Slow Tiger

Licensed Brand
Products: Rugs

Nepalese Tibetan Tiger rugs are in fashion and one could even say all the rage, but fads are not at all what captivated Yoji Hirota, founder of Tokyo’s Slow Tiger. “I fell in love with Tibetan Tiger rugs. I vividly remember the moment.” That’s not all he fell in love with on a trip to Nepal. He loved the crafts, the people, and how hard they work. Marketing Tiger rugs and donating a portion of the profits to the weavers is one way he feels he can help. Joining GoodWeave®, he says, is another way. “Child labor is a big problem. I want to help the children…the next generation!”

Tiger rugs are an integral part of the history of Tibetan weaving. Their origin is religious in nature. They were and still are for some, used as meditation rugs. Each rug is carefully handwoven and often the signature of the weaver is the face of the tiger on the rug, Yoji explains. It is this meaningful tradition Yoji wants to support while at the same time create a robust contribution to the weaving community’s economy. “It is unthinkable in Japan that there is such a gap between rich and poor as there is in Nepal,” he says and he hopes by introducing the high quality, handwoven rugs to Japanese buyers he can make a difference.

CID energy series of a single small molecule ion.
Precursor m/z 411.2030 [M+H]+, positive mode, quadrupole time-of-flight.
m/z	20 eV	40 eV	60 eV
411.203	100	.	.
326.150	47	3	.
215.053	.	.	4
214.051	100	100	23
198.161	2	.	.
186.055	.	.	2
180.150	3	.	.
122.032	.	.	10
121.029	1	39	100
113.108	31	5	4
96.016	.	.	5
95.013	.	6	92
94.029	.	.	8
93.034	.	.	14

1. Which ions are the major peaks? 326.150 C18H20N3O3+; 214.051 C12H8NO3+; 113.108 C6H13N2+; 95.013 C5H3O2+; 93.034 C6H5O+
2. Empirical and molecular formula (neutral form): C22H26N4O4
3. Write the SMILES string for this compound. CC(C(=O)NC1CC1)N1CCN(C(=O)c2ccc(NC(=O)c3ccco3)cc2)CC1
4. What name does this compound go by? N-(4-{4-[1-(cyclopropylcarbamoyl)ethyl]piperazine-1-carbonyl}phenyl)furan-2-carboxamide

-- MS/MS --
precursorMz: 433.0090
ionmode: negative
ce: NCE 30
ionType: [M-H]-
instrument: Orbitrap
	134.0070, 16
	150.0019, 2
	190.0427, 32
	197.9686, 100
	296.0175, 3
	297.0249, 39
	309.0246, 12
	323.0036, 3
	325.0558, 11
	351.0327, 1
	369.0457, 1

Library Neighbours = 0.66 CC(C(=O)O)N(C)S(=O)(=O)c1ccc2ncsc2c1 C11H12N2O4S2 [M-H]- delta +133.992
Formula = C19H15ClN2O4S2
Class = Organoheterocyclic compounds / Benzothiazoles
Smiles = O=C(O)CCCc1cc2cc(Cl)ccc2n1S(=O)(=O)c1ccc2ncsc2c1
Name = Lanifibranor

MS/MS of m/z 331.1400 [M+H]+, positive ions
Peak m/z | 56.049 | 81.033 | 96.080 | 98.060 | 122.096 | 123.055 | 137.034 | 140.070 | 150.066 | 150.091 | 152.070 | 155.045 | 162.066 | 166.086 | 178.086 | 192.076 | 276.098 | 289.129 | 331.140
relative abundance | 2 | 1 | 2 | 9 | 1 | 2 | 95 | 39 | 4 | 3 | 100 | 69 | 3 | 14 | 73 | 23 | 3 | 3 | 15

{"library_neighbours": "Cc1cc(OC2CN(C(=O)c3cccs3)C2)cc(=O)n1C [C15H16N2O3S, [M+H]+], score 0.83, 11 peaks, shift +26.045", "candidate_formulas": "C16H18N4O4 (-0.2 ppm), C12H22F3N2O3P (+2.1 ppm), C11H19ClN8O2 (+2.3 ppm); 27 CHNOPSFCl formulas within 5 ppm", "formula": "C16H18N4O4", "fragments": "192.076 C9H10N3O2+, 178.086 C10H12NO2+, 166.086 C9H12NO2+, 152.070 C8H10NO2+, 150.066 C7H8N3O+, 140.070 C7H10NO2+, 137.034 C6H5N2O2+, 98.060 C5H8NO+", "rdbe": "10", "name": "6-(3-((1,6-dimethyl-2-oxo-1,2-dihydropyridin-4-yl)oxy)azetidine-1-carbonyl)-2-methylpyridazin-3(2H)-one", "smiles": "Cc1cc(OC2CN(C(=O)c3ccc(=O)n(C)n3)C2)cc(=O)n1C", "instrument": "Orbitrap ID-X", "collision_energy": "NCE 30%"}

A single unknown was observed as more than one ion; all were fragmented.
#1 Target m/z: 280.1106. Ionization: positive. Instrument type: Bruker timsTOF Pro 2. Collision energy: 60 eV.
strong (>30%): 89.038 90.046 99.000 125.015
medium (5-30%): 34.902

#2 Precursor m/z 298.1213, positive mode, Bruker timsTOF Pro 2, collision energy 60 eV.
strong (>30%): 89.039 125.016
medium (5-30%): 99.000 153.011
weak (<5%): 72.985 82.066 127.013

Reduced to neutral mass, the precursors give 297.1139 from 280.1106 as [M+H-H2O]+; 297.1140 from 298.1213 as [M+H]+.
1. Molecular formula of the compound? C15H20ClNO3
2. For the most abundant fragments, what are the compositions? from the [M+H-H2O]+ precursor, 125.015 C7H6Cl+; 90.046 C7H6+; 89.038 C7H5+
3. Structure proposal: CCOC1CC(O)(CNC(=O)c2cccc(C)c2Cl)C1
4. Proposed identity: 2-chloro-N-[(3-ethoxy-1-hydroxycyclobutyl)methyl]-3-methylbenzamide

Slow Tiger’s wool and silk rugs come in a wide range of colors with orange being the most traditional. Yoji says what he likes most about the rugs in addition to their history, is the incredible process…the slow process. He reminds us that it takes one craftsman about one month to weave one rug. “Slow” as a principle is important to Yoji. He said it was a slow and deliberative process before he decided to embark on this project and he wants his clients to choose each rug slowly so the one they choose “makes sense” to them. He also wants the buyers to appreciate how long it takes for the artisans to make each rug.

Yoji, who calls himself “a pretty chill dude”, turned his back on a busy and lucrative career in project management with what he says was a “difficult hard schedule”. Now, he says, he spends his time trekking in Nepal, practicing kickboxing, listening to jazz and, of course, sharing his love of tiger rugs and his passion for helping the people of Nepal with others.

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